5. A Menu Button
Summary • In this chapter, we'll ensure our menu button and the content it reveals are inclusive of differing user settings, circumstances, devices, and assistive technology software.
6. Inclusive Prototyping
Summary • By going straight from paper to HTML, we lay the foundations for efficient code and inclusive experiences.
7. A List Of Products
Summary • In this chapter, we'll practice our inclusive design chops. As in previous patterns, the organization and structure of content is paramount. We'll look deeply into image accessibility, from both the perspectives of alternative text composition and performance. In catering to blind consumers, to those who cannot afford generous data contracts, and anyone accessing your content from outside your interface, this is a chance to really push the limits of inclusive design.
8. A Filter Widget
Summary • We'll explore the importance of giving users choice and control over how their content is arranged. We'll also use some techniques to make sure our design was tolerant of dynamic and fluctuating content. Inclusive design also means a visual design which is not too strict about the nature of the content imparted to it.
9. A Registration Form
Summary • This chapter will give you everything you need to develop inclusive forms. By using standard form elements, effective labeling and facilitating the correction of errors, users of all walks are able to access and contribute to your websites and apps. By keeping the form simple and avoiding irritating experiences like disappearing labels and passwords that you cannot check, we've made sure using the form isn't just possible but pleasurable.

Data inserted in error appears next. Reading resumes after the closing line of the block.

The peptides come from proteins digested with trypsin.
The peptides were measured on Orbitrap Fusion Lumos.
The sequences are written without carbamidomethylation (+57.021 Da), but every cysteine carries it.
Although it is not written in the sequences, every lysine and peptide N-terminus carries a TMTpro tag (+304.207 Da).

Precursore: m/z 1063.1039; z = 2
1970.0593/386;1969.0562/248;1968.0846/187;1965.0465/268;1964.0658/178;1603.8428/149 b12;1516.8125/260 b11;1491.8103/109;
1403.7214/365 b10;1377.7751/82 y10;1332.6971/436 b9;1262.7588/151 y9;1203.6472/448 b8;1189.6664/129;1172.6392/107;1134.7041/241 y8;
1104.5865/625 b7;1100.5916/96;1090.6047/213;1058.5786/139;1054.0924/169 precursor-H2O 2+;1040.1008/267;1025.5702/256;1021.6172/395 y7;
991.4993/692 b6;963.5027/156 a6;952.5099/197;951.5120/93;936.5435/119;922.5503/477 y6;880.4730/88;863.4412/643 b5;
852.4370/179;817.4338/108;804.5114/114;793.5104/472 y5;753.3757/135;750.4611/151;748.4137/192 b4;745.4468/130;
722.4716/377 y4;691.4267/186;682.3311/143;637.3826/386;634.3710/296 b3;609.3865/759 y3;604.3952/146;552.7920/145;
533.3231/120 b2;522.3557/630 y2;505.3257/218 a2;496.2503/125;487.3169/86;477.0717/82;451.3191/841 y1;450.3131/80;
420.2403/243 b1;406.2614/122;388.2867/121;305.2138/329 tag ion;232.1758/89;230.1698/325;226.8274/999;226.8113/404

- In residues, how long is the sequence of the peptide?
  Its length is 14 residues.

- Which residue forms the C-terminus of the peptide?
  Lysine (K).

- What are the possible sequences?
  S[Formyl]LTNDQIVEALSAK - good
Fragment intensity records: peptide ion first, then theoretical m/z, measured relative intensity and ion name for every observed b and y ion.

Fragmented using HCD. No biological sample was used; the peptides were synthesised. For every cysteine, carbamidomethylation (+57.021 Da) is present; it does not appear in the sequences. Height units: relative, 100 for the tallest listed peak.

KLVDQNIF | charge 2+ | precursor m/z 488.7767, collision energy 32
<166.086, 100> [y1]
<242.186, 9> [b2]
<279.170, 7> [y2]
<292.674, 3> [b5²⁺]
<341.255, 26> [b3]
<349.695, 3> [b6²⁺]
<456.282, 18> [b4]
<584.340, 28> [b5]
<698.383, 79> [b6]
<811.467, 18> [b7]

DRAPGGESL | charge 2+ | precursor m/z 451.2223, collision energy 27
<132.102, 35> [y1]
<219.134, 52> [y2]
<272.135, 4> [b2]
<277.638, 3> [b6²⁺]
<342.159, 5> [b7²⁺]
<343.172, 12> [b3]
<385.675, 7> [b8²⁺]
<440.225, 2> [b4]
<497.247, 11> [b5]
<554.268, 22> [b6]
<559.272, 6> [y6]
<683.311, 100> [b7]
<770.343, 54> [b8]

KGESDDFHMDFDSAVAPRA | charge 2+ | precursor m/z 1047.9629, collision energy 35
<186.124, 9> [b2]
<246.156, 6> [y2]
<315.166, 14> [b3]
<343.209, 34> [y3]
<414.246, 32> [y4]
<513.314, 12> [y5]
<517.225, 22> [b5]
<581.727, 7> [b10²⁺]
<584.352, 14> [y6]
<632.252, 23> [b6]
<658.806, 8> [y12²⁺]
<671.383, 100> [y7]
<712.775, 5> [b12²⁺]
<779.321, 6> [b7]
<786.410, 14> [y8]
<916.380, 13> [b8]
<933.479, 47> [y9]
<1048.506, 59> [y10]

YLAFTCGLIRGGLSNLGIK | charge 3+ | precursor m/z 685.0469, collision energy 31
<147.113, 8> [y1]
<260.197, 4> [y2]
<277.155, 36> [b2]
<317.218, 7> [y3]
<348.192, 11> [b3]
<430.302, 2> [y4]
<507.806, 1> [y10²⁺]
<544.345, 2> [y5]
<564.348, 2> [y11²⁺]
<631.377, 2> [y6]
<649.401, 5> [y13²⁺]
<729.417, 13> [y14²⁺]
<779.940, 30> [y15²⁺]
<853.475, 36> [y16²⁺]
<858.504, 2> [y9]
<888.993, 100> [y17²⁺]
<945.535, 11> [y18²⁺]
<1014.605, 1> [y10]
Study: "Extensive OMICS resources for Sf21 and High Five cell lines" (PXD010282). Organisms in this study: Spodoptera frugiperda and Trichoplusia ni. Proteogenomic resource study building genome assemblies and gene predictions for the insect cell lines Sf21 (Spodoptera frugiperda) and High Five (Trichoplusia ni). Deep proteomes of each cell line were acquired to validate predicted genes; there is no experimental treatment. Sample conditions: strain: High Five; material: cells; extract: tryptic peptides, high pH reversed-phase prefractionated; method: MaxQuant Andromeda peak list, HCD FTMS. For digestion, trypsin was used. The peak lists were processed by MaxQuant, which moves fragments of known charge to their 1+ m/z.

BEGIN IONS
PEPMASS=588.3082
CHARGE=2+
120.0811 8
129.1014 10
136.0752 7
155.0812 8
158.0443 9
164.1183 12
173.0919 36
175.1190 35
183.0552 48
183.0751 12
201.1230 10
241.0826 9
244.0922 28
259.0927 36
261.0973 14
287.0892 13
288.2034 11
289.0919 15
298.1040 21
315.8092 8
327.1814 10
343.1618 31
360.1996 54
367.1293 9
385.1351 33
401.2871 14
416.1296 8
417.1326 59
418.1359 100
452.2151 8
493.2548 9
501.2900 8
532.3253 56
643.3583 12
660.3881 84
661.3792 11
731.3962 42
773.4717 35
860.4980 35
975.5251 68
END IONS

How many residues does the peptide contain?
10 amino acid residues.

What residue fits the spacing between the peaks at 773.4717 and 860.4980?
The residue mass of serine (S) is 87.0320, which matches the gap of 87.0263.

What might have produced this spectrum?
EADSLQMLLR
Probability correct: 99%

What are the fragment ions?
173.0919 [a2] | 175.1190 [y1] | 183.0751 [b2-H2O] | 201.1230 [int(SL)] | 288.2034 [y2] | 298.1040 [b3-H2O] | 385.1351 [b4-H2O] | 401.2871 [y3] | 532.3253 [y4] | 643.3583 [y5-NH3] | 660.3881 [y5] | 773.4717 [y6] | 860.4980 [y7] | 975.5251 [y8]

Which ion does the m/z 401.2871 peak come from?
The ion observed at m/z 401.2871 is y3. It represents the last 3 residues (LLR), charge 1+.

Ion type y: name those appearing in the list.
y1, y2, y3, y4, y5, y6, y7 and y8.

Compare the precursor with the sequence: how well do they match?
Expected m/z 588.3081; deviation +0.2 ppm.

10. Test-driven Markup
Summary • Test-driven development allows developers working with frequent iterations to move forward with confidence. By writing tests first, to prescribe outcomes, then creating the functionality to achieve them, you can ensure successful builds behave in a predictable and reliable fashion.
About The Author
Heydon Pickering is a writer, designer and public speaker, the accessibility editor for Smashing Magazine, and an accessibility consultant working with The Paciello Group. He's interested in new and innovative ways to make The Web an inclusive place. User research, systems thinking and plain old semantic HTML all play their part. When Heydon isn't writing, coding or illustrating, he experiments with sound design and thrashes out Doom Metal riffs of his detuned SG copy.
Testimonials From Our Readers
- “Cannot say enough good things about this book!!! Best thing I've read all year! Full of useful info! [...] . Worth every penny! Honestly think it’s a must read for both designers and developers.”
— Tristan White
- “Just got @heydonworks @smashingmag book on coding accessibility. Only 2 chapters in but it already has me rethinking my approach.”
— Jay Bellew
- “I'm currently reading it. It's a remarkable book. All points are well founded and applicable.”
— François Cardinaux
- “I've already used it at work!”
— Tracy MacMath
• 312 pages, 14 × 21 cm (5.5 × 8.25 inches),
• ISBN: 978-3-945749-43-2 (print),
• Quality hardcover with stitched binding and a ribbon page marker,
• The eBook is available in PDF, EPUB, and Amazon Kindle formats.
• Free worldwide airmail shipping from Germany.
Why This Book Is For You
No fluff, no theory: just the techniques and strategies you can apply to your work right away. The Inclusive Design Patterns covers everything you need to know when building accessible interfaces. You'll learn: